I generally took the tack of trying to convince and sell people on the benefits (as I saw them) of the PvP way of life. I simply exited any conversation it was clear this simply was not going to happen (aka, most of them).

There were a number of motivations for the tack I took, many altruistic, but some as a matter of preservation. I think a large part of the hostility that existed between the two groups stemmed from a vocal outcry against implementation of any kind of meaningful PvP in new MMOs from the PvE sphere. It felt like being under near constant attack and having to defend the style of play we enjoyed best.

More than likely that was a belief shaping experience.

My Recent Experimentation

Enter The Elder Scrolls Online and more recently, Final Fantasy XIV.

A dungeon entrance with a rune above an archway in the game Elder Scrolls Online.
“Yiss! A dungeon!” (My compatriots sped ahead while I took this screenshot, but not to worry, I found them.)

A lot of what I just wrote for the prior section I thought through as I wrote it. But even before, without that level of introspection, I had a vague desire to try ‘learn’ how to better enjoy an MMO more completely. To enjoy the experience in the early- to mid-game as well as the end.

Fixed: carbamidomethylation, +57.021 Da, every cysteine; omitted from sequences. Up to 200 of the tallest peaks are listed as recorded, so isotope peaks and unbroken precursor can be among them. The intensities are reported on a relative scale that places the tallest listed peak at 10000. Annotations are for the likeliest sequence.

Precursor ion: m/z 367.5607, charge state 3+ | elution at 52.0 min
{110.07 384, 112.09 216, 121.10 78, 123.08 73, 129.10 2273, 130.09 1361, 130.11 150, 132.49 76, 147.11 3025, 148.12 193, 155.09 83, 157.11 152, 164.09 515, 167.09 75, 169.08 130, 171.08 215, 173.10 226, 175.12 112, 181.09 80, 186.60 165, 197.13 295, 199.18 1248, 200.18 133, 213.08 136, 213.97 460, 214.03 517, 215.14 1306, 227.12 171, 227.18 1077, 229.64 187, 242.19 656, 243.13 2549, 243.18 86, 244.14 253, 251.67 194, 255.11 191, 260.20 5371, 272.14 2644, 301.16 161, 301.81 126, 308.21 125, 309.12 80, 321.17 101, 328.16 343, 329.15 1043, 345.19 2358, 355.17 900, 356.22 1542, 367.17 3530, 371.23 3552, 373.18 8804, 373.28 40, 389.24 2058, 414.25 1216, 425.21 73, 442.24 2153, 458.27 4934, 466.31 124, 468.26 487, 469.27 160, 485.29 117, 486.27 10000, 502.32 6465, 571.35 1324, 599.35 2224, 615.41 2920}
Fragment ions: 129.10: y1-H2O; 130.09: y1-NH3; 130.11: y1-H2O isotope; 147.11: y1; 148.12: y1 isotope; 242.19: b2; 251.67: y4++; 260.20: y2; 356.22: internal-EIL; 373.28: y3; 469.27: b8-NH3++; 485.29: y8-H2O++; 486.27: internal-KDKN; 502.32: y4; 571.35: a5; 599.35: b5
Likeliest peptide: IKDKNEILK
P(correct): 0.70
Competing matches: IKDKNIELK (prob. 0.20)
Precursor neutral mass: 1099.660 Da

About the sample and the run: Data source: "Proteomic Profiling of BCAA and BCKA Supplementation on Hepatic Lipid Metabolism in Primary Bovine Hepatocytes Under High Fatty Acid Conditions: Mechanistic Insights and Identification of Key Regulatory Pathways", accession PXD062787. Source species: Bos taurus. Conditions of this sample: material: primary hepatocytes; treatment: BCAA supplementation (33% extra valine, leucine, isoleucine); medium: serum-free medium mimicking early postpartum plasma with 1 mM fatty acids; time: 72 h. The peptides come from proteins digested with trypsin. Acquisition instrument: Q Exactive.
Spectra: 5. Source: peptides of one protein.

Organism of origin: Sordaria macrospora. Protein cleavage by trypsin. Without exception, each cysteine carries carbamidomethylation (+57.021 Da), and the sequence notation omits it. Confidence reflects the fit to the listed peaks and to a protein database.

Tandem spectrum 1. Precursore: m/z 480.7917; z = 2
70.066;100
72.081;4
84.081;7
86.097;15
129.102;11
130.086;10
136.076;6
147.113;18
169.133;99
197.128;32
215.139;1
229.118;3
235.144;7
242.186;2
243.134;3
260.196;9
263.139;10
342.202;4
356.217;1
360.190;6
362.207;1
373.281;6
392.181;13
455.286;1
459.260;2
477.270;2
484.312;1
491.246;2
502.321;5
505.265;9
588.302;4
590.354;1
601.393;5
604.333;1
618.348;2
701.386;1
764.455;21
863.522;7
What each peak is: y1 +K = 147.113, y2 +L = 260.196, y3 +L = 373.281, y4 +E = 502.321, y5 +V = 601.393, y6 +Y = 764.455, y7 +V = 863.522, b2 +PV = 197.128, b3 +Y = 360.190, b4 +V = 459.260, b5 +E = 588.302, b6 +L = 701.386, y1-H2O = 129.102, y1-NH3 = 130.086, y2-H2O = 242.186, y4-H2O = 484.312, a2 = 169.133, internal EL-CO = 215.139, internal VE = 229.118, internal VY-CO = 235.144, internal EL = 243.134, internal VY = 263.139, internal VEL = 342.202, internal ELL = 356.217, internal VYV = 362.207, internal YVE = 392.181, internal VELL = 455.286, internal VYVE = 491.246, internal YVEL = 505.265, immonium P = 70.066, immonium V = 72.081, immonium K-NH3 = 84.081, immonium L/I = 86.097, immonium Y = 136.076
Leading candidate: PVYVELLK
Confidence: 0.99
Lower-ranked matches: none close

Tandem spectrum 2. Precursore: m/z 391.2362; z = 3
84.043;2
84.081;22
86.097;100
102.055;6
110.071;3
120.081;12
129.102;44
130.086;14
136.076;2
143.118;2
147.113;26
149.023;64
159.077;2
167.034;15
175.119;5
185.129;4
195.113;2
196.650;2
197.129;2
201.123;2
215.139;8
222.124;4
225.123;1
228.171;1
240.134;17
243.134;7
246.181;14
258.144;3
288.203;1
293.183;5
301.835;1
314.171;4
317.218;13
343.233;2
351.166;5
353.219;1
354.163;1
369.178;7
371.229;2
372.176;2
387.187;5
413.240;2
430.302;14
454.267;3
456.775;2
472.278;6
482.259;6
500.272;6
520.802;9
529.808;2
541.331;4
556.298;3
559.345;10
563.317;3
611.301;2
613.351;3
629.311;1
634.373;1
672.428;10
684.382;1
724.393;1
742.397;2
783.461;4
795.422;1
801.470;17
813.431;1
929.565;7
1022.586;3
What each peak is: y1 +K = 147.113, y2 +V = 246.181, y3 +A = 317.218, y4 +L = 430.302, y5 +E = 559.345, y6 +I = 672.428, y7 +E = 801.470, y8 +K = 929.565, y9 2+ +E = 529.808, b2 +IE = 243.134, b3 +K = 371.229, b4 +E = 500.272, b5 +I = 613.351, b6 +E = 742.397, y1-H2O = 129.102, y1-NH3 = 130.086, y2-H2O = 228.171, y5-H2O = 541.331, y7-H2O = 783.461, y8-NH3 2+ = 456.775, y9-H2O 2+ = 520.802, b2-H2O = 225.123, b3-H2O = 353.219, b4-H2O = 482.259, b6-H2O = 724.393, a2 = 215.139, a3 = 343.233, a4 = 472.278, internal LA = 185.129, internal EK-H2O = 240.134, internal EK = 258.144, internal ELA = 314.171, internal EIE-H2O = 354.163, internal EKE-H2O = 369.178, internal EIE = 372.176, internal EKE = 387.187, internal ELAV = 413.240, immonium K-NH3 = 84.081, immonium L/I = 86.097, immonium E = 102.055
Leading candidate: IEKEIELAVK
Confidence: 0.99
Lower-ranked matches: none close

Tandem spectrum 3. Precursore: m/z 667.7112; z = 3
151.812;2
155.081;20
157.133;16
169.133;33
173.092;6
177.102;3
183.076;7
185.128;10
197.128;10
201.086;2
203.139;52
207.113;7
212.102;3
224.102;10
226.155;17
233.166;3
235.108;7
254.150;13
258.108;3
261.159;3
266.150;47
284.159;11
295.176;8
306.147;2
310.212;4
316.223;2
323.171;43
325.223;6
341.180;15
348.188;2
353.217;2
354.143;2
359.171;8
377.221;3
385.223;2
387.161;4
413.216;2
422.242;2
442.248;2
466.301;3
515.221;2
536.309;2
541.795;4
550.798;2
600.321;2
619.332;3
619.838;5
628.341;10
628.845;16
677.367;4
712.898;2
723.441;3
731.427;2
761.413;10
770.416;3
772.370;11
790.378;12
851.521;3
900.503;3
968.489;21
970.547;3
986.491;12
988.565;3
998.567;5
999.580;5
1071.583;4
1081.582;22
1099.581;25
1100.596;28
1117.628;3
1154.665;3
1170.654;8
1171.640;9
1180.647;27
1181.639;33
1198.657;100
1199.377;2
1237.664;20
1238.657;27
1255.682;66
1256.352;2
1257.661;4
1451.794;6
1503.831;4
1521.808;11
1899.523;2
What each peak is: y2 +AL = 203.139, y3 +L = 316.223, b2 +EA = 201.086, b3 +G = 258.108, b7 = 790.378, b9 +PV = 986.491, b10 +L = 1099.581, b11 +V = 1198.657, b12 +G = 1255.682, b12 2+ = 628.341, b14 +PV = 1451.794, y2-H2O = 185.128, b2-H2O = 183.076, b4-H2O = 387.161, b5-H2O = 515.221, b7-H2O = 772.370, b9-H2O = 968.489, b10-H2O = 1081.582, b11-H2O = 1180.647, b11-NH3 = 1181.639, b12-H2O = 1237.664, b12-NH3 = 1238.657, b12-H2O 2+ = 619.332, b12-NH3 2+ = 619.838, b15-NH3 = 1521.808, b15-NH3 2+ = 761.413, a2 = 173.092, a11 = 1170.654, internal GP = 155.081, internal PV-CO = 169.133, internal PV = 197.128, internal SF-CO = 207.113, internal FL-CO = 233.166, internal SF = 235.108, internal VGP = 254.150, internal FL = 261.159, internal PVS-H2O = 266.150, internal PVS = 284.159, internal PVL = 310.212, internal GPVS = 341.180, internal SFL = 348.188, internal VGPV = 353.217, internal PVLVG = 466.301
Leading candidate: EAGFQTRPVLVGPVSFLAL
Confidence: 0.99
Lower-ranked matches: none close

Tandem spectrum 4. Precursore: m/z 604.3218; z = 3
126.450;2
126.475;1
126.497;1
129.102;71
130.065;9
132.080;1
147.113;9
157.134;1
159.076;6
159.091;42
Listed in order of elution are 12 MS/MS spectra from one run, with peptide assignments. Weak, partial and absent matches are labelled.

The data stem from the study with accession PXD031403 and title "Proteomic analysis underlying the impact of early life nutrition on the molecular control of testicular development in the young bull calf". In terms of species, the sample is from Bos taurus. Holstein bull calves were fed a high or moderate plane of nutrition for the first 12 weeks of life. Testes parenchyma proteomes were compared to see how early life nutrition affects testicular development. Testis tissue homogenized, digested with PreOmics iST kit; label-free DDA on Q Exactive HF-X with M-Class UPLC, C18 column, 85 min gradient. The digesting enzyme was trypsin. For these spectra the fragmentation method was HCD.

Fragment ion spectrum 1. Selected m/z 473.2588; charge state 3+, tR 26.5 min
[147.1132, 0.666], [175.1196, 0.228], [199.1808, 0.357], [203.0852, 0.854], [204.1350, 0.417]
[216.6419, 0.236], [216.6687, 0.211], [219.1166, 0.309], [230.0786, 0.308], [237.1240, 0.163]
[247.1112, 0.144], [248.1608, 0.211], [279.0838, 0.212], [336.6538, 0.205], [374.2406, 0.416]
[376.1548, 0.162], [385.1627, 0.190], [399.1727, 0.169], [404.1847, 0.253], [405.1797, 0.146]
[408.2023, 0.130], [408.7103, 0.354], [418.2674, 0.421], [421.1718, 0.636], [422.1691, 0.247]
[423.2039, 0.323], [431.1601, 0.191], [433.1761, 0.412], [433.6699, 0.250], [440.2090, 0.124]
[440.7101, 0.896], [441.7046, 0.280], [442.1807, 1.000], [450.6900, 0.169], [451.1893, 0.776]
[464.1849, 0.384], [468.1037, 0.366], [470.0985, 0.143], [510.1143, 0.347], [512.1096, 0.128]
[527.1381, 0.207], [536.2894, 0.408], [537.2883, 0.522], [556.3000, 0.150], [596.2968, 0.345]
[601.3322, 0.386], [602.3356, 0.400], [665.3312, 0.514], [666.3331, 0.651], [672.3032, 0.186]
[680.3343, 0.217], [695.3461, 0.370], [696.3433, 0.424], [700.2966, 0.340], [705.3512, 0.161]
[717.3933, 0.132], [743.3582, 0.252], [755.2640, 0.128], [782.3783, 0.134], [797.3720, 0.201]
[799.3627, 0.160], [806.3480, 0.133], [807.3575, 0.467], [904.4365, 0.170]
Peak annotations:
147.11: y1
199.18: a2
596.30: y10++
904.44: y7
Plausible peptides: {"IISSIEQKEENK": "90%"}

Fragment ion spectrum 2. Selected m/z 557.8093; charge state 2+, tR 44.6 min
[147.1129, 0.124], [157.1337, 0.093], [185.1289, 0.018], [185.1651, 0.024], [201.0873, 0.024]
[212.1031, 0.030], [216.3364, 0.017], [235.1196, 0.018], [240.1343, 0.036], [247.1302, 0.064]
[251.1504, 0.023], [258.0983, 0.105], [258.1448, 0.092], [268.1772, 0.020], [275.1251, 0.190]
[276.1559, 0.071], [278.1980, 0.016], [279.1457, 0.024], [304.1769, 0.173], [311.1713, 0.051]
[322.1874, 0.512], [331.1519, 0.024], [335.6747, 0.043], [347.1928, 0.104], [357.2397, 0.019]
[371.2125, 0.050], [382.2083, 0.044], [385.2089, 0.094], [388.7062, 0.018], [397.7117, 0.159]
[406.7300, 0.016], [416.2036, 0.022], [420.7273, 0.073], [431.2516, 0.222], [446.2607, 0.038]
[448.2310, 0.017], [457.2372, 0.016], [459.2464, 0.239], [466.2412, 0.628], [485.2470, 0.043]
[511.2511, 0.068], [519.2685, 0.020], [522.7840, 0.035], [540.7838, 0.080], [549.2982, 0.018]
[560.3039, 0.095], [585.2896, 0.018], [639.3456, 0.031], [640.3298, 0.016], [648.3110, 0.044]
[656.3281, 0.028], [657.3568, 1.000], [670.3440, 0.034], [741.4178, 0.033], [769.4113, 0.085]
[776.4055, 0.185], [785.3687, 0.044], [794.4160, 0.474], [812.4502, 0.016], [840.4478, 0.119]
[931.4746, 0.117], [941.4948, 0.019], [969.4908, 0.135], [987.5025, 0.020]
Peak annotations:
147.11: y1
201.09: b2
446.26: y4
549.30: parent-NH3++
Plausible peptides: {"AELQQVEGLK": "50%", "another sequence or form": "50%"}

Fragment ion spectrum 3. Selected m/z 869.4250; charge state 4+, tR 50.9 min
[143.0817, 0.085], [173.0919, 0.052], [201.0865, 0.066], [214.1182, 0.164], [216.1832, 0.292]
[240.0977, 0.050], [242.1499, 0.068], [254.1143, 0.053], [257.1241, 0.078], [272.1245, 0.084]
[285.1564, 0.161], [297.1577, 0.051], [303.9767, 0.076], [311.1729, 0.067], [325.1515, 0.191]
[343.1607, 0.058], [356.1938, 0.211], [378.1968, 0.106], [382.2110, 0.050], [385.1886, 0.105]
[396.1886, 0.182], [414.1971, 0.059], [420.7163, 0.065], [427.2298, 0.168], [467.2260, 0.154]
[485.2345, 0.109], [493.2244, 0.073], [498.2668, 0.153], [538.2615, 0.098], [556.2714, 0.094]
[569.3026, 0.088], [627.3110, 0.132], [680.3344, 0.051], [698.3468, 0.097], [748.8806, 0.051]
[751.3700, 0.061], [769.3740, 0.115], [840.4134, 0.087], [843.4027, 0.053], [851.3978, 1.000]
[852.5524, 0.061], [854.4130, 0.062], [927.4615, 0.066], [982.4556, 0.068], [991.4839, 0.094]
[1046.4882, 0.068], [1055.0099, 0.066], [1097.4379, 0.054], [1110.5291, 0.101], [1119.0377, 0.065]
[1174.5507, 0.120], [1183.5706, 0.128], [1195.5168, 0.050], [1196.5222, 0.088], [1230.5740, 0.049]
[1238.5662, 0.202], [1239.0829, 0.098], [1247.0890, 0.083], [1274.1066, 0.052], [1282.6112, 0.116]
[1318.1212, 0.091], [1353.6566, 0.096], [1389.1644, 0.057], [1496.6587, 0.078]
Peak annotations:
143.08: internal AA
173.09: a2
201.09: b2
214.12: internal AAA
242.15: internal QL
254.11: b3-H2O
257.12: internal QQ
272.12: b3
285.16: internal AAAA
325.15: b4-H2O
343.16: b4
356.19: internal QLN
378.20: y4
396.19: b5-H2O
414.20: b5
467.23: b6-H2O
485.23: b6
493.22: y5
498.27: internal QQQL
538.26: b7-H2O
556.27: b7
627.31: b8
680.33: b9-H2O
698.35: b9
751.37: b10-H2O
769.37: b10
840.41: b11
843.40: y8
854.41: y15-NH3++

What ESO and FFXIV have in common which made them good candidates in my mind, was a stronger focus on story than most of their competitors. While I’m far and away from being in a position to judge their overall quality in this regard, I’m enjoying what I’ve seen of both so far.

FFXIV previously allowed itself to get too bogged down in requirements to do some fairly bog-standard MMO fetch and kill side-quests. Now the XP-tuning so far seems to allow you to bee-line the MSQ (Main Story Quest) which makes it much more likely I’ll manage to get through it.

Part of the mindset shift I’m attempting is to mentally treat these two titles as the co-op/multiplayer Elder Scrolls/Final Fantasy titles I always wanted and simply put aside the fact that they’re MMOs — and all the baggage those come with.